When she is able to, Cat mucks in with the women in the caves, cooking, cleaning, washing and mending while learning more about Duncan’s schemes to thwart the child-traffickers and his method of supporting his clan by ‘diverting’ the shipments of smuggled whisky that frequently cross Carlyle lands.

Of course, when she remembers everything and realises that Duncan has lied to her, Cat is furious with him, but can’t deny that she admires his dedication to his clan and most particularly to freeing the kidnapped children and either reuniting them with their families or finding them good homes.  She’s in love with him, of course, but can’t trust him ever again – and without trust, there can never be anything between them.  Fortunately, love finds a way.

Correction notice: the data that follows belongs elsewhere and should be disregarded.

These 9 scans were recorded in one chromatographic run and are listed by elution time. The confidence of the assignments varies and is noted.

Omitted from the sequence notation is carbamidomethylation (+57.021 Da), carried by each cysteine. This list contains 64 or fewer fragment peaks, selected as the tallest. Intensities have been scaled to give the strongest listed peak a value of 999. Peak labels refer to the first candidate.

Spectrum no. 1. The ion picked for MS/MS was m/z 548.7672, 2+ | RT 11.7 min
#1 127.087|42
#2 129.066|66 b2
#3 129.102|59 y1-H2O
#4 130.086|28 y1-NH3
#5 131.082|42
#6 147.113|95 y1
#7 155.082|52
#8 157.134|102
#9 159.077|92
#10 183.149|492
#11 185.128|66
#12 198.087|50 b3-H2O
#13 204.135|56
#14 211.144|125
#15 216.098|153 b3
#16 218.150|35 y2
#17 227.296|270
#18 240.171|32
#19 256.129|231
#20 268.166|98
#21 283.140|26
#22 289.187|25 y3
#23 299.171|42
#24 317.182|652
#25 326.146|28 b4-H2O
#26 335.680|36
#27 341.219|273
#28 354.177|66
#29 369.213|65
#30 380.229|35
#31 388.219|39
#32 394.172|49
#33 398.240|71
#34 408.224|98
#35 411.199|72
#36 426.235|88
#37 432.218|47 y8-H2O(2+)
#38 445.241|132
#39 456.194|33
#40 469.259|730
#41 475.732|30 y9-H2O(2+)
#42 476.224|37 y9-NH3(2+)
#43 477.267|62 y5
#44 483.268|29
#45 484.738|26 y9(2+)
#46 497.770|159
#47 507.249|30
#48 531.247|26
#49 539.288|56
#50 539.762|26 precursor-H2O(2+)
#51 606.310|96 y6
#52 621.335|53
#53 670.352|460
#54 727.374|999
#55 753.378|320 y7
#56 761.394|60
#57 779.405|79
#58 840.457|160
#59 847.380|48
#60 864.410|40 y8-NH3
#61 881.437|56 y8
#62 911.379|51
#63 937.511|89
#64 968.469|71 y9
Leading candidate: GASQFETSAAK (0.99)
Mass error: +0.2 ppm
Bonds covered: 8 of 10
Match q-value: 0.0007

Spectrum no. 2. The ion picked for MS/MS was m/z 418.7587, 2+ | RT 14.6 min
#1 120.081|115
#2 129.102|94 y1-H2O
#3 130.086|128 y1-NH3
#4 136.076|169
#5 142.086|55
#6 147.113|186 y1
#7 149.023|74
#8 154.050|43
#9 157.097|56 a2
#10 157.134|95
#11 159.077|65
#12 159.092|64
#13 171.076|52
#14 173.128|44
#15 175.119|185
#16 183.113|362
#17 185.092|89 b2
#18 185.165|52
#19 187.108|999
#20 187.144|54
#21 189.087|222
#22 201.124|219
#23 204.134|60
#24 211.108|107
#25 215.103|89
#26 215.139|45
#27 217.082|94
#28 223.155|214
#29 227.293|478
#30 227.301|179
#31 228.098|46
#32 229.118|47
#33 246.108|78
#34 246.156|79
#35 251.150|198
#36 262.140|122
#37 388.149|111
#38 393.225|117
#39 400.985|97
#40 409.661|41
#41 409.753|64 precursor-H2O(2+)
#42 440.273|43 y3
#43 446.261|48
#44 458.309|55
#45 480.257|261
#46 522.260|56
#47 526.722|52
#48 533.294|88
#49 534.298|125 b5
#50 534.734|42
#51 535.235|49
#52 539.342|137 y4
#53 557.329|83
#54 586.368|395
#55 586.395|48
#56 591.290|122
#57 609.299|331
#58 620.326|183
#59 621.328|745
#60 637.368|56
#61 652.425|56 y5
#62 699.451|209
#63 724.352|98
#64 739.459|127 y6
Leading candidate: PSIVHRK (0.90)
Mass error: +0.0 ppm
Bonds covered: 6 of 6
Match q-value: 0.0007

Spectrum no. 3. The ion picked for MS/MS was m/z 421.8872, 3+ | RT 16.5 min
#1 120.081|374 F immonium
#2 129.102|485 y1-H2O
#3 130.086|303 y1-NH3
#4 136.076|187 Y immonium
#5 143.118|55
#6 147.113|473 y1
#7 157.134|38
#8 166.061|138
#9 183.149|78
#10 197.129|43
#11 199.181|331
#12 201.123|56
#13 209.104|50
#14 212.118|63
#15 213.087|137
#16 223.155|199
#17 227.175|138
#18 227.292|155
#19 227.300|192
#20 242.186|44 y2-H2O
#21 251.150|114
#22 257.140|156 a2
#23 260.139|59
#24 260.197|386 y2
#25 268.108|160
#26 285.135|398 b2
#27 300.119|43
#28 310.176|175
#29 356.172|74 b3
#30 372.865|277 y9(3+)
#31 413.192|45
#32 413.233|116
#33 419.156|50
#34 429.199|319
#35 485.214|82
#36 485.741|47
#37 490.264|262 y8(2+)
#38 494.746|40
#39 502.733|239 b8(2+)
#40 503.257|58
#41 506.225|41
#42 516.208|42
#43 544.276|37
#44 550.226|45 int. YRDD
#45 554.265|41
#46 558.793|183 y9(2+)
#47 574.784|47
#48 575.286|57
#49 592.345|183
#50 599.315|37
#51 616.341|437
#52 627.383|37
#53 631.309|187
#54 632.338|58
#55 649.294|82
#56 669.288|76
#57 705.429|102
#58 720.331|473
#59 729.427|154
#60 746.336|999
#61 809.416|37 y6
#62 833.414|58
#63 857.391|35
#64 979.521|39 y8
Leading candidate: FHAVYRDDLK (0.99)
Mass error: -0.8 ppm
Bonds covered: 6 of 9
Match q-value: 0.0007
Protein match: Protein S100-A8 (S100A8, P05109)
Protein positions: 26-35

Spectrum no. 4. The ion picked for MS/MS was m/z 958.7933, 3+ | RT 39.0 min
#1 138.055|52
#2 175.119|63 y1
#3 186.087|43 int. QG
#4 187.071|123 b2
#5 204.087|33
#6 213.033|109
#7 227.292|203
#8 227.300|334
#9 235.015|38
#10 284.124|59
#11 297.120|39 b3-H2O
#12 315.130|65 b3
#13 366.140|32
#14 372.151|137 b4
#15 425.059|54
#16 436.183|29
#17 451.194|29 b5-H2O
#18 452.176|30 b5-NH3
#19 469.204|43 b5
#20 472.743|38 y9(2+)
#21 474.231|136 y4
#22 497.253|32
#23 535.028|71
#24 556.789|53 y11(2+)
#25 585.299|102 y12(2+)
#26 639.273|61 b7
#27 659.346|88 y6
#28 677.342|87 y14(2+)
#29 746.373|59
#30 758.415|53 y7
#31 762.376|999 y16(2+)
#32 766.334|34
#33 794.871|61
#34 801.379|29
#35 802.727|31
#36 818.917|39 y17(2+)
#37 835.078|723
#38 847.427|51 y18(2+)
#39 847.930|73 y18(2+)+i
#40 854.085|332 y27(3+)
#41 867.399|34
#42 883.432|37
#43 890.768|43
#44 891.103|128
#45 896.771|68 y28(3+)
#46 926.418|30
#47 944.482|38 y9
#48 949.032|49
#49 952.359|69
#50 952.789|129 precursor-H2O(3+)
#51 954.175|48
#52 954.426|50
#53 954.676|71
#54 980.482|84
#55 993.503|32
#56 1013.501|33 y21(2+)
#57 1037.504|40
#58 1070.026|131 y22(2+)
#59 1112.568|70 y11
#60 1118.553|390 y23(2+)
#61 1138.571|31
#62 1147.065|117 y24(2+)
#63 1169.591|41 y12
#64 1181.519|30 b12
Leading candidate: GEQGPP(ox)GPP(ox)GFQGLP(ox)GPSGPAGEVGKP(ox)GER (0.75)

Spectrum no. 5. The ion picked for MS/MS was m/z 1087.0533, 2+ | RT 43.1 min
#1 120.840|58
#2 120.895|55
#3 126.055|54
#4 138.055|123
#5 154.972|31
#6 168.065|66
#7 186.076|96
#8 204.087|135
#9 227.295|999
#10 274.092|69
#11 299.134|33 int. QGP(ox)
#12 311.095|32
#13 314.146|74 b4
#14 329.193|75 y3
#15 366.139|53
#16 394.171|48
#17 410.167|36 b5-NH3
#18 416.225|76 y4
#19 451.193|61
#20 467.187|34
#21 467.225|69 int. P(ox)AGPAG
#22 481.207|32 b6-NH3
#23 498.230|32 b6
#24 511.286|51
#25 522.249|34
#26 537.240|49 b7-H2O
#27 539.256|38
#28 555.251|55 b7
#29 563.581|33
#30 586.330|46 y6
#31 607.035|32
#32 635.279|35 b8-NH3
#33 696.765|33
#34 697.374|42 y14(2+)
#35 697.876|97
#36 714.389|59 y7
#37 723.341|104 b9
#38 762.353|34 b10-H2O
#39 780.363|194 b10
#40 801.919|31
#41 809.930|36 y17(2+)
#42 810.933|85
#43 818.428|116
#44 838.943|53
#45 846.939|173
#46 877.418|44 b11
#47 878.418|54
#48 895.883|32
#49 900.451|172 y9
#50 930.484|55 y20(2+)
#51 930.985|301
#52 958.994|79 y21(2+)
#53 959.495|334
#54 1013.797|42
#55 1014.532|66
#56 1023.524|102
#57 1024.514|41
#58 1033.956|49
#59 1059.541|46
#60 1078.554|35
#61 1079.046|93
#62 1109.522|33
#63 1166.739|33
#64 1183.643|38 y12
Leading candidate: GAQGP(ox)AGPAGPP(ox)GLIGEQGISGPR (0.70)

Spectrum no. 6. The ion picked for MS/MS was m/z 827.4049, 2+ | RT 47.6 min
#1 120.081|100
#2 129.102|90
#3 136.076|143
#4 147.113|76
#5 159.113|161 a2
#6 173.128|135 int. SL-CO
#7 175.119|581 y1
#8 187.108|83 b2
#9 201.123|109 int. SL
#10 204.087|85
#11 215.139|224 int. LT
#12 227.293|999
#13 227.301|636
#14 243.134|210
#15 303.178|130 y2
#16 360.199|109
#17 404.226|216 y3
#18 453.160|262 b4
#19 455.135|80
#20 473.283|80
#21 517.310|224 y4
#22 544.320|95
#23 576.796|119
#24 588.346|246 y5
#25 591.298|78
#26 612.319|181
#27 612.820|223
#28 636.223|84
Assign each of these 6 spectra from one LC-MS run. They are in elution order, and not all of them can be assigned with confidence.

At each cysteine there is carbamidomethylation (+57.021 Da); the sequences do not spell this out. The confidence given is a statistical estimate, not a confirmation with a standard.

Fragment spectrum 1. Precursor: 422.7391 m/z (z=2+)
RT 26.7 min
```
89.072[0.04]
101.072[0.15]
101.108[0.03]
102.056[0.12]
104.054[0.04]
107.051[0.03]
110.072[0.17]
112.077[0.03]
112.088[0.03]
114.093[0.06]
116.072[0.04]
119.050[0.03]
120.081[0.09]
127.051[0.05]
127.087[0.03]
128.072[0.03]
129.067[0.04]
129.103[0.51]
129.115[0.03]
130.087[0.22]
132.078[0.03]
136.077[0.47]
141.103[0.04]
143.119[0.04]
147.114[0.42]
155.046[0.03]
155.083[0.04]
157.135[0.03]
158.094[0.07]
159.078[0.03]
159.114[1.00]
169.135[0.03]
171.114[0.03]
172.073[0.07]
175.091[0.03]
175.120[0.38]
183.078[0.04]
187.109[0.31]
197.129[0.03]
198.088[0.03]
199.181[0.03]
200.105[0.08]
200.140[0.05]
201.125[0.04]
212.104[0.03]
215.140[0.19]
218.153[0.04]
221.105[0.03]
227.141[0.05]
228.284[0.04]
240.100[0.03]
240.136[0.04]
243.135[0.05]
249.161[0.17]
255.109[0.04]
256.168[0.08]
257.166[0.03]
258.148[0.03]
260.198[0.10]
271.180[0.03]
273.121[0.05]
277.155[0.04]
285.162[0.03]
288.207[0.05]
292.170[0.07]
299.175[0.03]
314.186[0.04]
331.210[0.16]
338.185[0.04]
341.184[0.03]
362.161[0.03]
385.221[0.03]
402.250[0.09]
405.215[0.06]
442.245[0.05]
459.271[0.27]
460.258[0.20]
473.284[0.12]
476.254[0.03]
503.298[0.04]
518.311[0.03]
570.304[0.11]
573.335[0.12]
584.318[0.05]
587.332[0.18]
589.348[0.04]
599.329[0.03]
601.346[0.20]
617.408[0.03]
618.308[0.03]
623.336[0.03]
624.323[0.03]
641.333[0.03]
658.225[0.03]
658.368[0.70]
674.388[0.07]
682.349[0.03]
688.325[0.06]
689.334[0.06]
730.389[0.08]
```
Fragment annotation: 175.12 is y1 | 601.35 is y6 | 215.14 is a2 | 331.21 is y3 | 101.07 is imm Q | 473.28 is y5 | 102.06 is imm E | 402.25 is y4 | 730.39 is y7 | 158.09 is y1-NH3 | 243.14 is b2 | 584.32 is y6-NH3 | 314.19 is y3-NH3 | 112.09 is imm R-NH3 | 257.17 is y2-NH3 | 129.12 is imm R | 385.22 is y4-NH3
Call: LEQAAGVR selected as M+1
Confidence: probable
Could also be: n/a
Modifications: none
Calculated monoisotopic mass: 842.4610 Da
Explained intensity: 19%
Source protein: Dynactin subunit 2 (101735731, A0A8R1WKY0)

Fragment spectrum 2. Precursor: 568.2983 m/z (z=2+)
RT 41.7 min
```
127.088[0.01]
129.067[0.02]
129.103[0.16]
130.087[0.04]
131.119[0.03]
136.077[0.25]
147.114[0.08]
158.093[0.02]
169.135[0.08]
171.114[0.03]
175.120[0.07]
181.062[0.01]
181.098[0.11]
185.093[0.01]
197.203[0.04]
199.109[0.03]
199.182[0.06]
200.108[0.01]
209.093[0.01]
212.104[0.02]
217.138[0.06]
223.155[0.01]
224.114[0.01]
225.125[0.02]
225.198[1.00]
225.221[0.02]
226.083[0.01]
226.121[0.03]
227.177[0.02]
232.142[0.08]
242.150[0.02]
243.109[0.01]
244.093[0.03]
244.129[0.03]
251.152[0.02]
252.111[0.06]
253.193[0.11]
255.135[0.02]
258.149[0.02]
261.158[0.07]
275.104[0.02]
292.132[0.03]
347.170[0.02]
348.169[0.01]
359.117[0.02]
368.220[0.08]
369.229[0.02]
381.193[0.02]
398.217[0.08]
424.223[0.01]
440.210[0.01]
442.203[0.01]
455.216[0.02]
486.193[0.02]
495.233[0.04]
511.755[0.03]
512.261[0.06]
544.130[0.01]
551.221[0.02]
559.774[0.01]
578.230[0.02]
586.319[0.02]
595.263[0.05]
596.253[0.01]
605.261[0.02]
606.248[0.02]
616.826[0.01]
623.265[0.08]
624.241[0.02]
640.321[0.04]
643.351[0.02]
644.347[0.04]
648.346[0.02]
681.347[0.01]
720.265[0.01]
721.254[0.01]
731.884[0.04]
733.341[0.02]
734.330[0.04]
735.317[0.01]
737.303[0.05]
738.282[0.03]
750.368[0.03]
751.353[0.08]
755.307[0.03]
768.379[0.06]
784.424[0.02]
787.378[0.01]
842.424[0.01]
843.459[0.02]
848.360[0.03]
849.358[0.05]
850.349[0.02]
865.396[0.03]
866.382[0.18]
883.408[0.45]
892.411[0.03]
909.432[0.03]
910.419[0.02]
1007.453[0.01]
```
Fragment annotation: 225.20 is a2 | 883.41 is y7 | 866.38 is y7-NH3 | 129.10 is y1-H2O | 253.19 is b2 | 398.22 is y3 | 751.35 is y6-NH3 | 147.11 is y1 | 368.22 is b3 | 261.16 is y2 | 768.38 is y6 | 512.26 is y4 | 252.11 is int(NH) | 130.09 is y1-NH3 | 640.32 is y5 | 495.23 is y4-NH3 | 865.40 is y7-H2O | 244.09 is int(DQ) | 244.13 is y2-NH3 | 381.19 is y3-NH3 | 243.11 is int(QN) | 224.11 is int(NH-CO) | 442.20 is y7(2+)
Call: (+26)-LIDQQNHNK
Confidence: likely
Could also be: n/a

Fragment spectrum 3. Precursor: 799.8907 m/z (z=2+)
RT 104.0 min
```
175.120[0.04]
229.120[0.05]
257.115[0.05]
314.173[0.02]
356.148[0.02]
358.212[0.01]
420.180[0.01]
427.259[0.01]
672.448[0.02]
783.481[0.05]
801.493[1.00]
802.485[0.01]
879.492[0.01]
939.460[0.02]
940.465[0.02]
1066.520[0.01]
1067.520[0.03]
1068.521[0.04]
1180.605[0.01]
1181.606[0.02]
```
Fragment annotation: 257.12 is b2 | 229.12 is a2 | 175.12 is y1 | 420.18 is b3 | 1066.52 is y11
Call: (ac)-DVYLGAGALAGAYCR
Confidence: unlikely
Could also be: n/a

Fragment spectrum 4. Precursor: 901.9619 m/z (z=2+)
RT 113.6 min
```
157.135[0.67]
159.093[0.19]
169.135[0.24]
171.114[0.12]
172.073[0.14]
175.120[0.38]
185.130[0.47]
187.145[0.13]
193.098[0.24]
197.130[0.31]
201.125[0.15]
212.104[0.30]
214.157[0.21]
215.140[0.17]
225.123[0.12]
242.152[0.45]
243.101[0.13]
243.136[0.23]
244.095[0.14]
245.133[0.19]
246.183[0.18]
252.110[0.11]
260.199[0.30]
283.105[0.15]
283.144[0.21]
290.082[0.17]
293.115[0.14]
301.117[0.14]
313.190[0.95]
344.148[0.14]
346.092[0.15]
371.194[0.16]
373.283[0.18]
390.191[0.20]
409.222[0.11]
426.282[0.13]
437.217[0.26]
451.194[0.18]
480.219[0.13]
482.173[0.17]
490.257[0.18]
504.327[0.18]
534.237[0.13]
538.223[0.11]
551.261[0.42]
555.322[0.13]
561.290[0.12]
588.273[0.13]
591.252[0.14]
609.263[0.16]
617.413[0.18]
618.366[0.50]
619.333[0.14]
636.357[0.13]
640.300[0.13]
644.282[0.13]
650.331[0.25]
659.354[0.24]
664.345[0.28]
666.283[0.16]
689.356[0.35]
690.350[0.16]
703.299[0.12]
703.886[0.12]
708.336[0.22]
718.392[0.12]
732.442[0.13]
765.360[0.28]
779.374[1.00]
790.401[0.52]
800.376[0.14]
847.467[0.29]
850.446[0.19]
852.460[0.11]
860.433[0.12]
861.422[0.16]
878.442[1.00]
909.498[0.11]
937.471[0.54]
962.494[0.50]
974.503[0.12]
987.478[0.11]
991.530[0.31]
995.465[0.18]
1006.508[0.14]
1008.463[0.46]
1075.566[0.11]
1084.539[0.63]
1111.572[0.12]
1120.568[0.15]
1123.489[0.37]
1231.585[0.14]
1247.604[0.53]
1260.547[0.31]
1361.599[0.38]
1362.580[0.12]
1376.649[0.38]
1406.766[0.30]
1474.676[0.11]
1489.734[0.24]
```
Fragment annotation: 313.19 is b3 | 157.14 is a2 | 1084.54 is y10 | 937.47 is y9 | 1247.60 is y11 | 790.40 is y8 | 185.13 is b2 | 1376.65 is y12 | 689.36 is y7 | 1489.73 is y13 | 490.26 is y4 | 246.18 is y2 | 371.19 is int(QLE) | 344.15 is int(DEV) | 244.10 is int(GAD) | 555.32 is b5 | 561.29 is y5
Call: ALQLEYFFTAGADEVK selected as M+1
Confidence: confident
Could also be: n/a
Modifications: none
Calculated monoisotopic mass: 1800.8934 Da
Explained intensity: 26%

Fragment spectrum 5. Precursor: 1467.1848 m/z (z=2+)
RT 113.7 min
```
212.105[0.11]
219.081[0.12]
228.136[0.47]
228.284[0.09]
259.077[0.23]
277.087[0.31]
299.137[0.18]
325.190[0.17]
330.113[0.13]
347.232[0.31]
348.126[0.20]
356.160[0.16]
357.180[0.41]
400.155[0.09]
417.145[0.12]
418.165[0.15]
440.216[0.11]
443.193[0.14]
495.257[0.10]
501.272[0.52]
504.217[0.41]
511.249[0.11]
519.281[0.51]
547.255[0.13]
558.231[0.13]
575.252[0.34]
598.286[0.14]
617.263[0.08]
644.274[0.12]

I finished reading Love With a Scottish Outlaw only a few hours before starting this review, and already I am finding it difficult to recall much about the book, other than the first names of the principal characters, that much of the story takes place in a cave and that there’s a sub-plot about child-slavers.  And while the latter is an interesting plot choice, it feels like a tacked-on development in order to give Duncan something suitably heroic to do – otherwise, he’d just be lurking around his caves all day.

The two central characters are bland, and there’s little chemistry between them; we briefly meet Cat’s brother, Owen, and his sometimes clairvoyant wife, Maggie – who, luckily (!) has had a premonition that Cat and Duncan will be together and happy – but quite honestly, the whole book is an unmemorable and somewhat formulaic addition to what has been a just average series, and I’m not going to recommend it.